Top dressing refers to the application of an even layer of compost or granulated organic materials over the garden bed just before planting begins. Because it’s organic, top dressing makes the soil much richer, giving you healthier plants while making it a great alternative to modern fertilizers.
This thin layer of application will also level a yard that has depressions. Typically, ¼ an inch or less of the composite is spread across with shovels. Then with rakes, it’s worked down into the thatch and washed in using sprinklers, allowing it to settle on its own. With the growing popularity of organic lawn care, top dressing has earned its mileage for more reasons than just filling depressions in lawns.
Improves Soil Biology
Over time, nutrients in the soil get depleted which leaves the grass starving, making it prone to drought, insects, and weeds. You cannot expect to have a lush lawn if the soil nutrients have dissipated, and this is where top dressing comes in. By adding organic matter into the soil, top dressing helps improve the soil’s biology.
Continued application of top dressing allows nutrients from the top layer to work their way deeper into the soil, enriching it. It literally adds some fresh life back into your soil. Besides, because top dressing materials are made up of living soil, it not only adds nutrients to the lawn, but also adds billions of microorganisms that contribute trace elements to the soil and unlock other nutrients.
Thatch is an organic material made up of an accumulation of roots of grass and partly decomposed stems. This tight brown accumulation will be found right above the soil line in turf. The problem with excessive accumulation of thatch is that it provides a favorable environment for pests and disease. Thatch can be caused by many things including poor soil conditions, compacted soils, and reduced microorganisms.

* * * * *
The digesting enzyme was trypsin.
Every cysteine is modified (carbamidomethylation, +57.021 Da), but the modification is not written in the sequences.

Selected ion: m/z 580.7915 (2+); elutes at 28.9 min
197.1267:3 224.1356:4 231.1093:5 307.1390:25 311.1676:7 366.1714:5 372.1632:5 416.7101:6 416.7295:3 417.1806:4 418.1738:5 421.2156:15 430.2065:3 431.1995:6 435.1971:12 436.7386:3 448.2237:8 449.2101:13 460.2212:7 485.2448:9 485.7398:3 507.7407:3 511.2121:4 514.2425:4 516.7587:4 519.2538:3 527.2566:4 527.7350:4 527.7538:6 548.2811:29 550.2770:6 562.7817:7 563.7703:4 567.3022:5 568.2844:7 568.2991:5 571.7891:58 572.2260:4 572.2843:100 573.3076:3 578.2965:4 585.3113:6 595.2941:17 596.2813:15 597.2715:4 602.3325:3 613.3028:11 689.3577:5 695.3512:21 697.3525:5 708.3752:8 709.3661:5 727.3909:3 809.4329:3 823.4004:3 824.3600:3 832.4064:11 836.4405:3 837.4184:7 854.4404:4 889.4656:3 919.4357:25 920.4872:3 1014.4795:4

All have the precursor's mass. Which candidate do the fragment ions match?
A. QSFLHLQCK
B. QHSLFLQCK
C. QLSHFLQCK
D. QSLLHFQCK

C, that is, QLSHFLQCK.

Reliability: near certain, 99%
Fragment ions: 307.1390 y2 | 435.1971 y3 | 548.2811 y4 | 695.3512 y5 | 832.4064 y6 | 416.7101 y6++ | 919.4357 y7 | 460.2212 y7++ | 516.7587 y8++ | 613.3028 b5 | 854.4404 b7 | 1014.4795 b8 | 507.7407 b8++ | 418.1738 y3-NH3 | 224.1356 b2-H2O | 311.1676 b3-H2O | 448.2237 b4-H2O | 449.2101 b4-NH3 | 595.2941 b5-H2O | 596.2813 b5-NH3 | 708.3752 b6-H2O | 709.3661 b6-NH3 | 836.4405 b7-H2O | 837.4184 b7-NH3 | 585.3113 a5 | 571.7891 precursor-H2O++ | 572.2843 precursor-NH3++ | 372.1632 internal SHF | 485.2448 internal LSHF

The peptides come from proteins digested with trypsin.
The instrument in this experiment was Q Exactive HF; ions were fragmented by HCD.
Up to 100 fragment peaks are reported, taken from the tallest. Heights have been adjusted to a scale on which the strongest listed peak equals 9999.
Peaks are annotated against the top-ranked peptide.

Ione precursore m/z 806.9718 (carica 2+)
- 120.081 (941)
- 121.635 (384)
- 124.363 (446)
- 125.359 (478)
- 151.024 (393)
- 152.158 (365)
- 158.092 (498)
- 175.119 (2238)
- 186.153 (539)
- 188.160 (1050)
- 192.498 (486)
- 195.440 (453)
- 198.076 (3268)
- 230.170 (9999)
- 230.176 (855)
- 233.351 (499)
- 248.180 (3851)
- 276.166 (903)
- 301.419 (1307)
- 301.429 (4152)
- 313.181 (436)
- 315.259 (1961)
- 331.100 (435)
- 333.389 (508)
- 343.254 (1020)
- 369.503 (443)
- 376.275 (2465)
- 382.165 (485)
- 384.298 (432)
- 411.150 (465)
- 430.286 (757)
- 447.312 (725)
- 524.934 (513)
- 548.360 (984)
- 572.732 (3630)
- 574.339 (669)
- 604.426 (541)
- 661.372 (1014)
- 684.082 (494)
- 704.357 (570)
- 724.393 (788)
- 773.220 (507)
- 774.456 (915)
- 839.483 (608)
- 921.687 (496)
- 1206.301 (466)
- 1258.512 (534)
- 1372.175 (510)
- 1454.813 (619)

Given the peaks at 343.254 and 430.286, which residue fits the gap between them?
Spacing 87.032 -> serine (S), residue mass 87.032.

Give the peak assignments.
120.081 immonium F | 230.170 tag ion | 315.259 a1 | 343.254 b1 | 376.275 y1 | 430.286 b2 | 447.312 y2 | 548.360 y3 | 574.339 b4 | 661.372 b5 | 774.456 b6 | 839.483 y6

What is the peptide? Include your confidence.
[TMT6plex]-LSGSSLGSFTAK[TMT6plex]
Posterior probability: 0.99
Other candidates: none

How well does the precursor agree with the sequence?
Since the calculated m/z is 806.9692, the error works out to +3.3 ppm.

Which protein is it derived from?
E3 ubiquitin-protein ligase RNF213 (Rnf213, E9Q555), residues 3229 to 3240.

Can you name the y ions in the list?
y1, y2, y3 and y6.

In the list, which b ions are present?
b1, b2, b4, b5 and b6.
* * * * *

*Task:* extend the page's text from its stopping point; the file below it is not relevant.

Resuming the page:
Since core aeration is one of the best methods to control thatch, top dressing comes into play as a preventative measure. Top dressing introduces microorganisms as aforementioned and this ultimately improves soil aeration. Again, since top dressing generally improves the soil’s overall condition, repeated applications improve the lawn’s roots systems which significantly reduces thatch.
Modifies Soil Profile
Top dressing can also be used to modify the soil profile where need be. As soil weathers, the profile becomes compromised and the soil’s profile is an important tool in nutrient management. A highly weathered, infertile soil has a light-coloured layer in the subsurface soil, an indication that nutrients have dissipated. On the other hand, the subsurface of highly fertile soil contains high amounts of organic matter. Although it may take multiple applications and several years, top dressing can be used to modify the soil’s profile.
When used to modify soil profile, the choice of top dressing materials must differ from the composition of soil to which it is applied. For instance, to change the profile of soils with high clay content, top dressing containing sand and organic material can be applied. Over time, the lawn’s soil will have improved water, air, and fertilizer absorption. Changing the soil profile, however, is an intricate process that requires knowledge so consulting a lawn expert is an absolute must because done improperly, results will be detrimental to the health of the lawn.